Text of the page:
Marcus Sorensen (left) and Chris Studdert quit their jobs on the Discovery Channel series “I Quit,” and launch their Utah-based business Blue Coolers. | Provided by Discovery Channel

So the pair joined forces, developing the idea for Blue Coolers in 2017. Frustrated with the high cost of super cooler brands like Yeti, Studdert — who has a background in procurement and manufacturing — knew they could sell quality coolers for a fraction of the cost. 

More of a marketing guy, Sorensen wanted to test out the product before launching into a full-fledged business. 

They spent most of 2018 building Blue Coolers online and experimenting with advertising strategies — while still working full-time jobs. Sorensen learned fairly quickly that they could acquire customers at a cost that still allowed them to make money up front.

‘We didn’t have millions of dollars in our bank accounts to just blast advertising dollars out there and hope that in four years we make profit,” he said. “We wanted to be able to generate a profit and grow the brand simultaneously.” 

Seeing the numbers, Sorensen knew it could work.

It was time to go all-in. 

Sorensen left his job as vice president of sales for a San Francisco-based company that grows quinoa. 

Studdert quit a business he had with his younger brother — the person who actually introduced him to Sorensen six years ago. 

“He got the raw end of the deal,” Studdert said with a laugh. 

Compared to the other entrepreneurs on “I Quit,” Studdert and Sorensen are a bit older. Sometimes they had to self-document for the show. Studdert didn’t even get his first cellphone until he was 25, so the self-filming took some getting used to.

“We just are not of that generation,” Studdert said with a laugh. “Making these huge, life-altering decisions with a boom-mic and a camera in your face. But I think the scary thing for me was I’m almost 50. I’ve worked really hard, I’ve saved, I’ve built up a financial ability to live life a certain way. So for me, taking this step is putting all of that at risk.”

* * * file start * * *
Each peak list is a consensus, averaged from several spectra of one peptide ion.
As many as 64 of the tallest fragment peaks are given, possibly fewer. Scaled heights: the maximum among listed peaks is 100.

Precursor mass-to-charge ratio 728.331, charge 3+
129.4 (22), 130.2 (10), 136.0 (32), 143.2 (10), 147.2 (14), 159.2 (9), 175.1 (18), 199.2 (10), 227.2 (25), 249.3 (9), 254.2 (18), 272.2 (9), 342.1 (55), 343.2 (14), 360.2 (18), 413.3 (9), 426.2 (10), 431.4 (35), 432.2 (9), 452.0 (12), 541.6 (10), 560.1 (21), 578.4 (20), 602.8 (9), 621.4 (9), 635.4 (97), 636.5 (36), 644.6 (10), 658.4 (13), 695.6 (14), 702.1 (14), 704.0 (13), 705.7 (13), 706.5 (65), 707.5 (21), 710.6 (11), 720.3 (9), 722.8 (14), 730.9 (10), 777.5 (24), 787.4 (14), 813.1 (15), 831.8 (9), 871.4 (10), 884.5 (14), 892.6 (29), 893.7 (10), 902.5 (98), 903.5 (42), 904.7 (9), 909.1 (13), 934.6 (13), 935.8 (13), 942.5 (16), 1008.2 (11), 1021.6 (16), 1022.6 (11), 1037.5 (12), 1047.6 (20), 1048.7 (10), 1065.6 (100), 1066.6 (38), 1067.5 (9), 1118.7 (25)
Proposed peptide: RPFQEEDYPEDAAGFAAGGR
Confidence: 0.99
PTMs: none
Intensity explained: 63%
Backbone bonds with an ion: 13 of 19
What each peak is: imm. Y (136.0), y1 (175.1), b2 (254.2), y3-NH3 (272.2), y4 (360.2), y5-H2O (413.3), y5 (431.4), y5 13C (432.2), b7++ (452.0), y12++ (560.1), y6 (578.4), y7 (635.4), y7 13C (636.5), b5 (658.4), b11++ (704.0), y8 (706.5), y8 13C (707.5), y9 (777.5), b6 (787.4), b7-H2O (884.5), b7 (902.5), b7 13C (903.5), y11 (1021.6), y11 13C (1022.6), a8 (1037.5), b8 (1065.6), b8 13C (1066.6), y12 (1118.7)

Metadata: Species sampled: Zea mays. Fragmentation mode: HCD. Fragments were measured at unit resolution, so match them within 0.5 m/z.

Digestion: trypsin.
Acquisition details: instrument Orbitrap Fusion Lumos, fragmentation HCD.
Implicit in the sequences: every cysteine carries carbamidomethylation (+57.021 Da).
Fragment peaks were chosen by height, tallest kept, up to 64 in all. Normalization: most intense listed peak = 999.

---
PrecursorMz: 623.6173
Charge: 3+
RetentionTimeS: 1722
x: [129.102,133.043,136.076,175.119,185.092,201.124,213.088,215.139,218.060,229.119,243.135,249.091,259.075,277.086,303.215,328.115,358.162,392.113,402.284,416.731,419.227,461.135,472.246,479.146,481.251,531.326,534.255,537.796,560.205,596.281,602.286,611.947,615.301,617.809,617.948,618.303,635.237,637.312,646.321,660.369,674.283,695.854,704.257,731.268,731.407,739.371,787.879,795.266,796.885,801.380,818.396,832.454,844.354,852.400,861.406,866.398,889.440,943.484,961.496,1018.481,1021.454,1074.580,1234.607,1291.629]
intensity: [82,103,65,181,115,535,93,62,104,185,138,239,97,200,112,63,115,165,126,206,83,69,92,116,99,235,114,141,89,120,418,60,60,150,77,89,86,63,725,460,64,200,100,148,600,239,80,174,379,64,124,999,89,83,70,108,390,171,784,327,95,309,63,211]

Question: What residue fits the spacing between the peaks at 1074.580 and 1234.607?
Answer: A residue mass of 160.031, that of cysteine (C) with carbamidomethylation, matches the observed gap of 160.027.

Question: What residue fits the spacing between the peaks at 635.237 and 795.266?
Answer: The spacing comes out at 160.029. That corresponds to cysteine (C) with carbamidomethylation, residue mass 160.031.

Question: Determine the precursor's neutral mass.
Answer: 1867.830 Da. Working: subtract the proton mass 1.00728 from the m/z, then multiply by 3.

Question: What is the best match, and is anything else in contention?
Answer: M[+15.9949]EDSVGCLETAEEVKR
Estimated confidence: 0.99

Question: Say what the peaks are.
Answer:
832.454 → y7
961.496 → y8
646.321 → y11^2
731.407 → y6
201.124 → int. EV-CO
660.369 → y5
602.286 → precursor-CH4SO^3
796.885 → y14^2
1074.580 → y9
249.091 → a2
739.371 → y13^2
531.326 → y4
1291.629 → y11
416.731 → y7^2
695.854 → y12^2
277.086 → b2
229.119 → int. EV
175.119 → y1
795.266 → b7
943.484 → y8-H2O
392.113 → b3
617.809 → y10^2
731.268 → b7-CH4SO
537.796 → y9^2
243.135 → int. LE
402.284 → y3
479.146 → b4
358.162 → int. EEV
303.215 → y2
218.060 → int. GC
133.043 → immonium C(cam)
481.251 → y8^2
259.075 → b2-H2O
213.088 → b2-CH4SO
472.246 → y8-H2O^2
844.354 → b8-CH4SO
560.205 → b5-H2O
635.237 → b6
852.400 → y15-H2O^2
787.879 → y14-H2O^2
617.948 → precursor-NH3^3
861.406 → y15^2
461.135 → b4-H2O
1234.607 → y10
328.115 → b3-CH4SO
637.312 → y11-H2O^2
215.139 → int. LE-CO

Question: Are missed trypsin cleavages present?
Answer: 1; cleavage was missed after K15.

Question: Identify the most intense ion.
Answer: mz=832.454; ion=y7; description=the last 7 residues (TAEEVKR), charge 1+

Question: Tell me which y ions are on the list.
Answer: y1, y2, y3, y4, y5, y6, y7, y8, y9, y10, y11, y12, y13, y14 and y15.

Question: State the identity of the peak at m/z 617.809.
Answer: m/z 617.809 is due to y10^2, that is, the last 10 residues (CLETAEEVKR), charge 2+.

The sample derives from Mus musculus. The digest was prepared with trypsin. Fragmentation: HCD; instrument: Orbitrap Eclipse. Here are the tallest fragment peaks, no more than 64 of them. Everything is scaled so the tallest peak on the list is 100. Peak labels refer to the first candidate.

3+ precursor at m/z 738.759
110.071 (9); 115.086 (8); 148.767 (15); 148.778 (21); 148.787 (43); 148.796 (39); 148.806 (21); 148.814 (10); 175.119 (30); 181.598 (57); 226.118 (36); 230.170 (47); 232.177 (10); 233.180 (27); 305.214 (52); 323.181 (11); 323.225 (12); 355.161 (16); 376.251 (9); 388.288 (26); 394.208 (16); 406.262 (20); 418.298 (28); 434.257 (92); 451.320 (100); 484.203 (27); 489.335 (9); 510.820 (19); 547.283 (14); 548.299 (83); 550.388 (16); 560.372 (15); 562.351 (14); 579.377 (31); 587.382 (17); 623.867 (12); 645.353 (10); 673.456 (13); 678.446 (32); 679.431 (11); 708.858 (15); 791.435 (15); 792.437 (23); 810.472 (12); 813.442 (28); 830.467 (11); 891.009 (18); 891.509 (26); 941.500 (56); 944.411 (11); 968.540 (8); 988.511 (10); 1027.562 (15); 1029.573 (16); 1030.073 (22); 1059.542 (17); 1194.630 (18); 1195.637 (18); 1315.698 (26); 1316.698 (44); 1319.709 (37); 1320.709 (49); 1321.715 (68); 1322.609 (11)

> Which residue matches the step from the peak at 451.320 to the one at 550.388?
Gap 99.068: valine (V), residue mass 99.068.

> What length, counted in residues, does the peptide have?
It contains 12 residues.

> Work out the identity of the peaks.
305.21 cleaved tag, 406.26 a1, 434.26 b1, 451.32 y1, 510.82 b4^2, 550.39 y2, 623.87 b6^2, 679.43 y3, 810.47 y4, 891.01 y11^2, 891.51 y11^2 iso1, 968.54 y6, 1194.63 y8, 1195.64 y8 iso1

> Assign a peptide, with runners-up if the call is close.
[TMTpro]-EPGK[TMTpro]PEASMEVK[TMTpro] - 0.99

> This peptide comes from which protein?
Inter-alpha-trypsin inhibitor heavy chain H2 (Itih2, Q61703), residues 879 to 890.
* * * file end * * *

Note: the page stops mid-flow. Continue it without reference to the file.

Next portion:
And the challenges hit them early on. Much of their production is based in China, and intensifying U.S./China trade relations created higher tariffs, and importation and customs issues. 

“I think a lot of people really glamorize entrepreneurship. And the realities of entrepreneurship is, you’ve gotta be prepared to clean the toilets. You’ve got to get your hands dirty,” Studdert said. “You just don’t overnight become a multimillionaire, and you’re the CEO and you just sit behind the desk and enjoy the air conditioning. That might be Hollywood, but that is not reality. You’ve gotta get dirty and gritty and fight, and I think this show will really illustrate that.” 

Battling for their business over the course of several months, Studdert and Sorensen did eventually adjust to the cameras constantly in their face. They got so used to it, in fact, that Studdert, who claims to not really have a filter, is a little worried about what will come out of his mouth on the show. 

“Maybe we’re going to look like complete idiots,” he said. “But I think it’ll be entertaining. And at the end of the day, how often does a small business like ours have an opportunity to get a national presence for eight weeks? That’s a pretty rare opportunity.”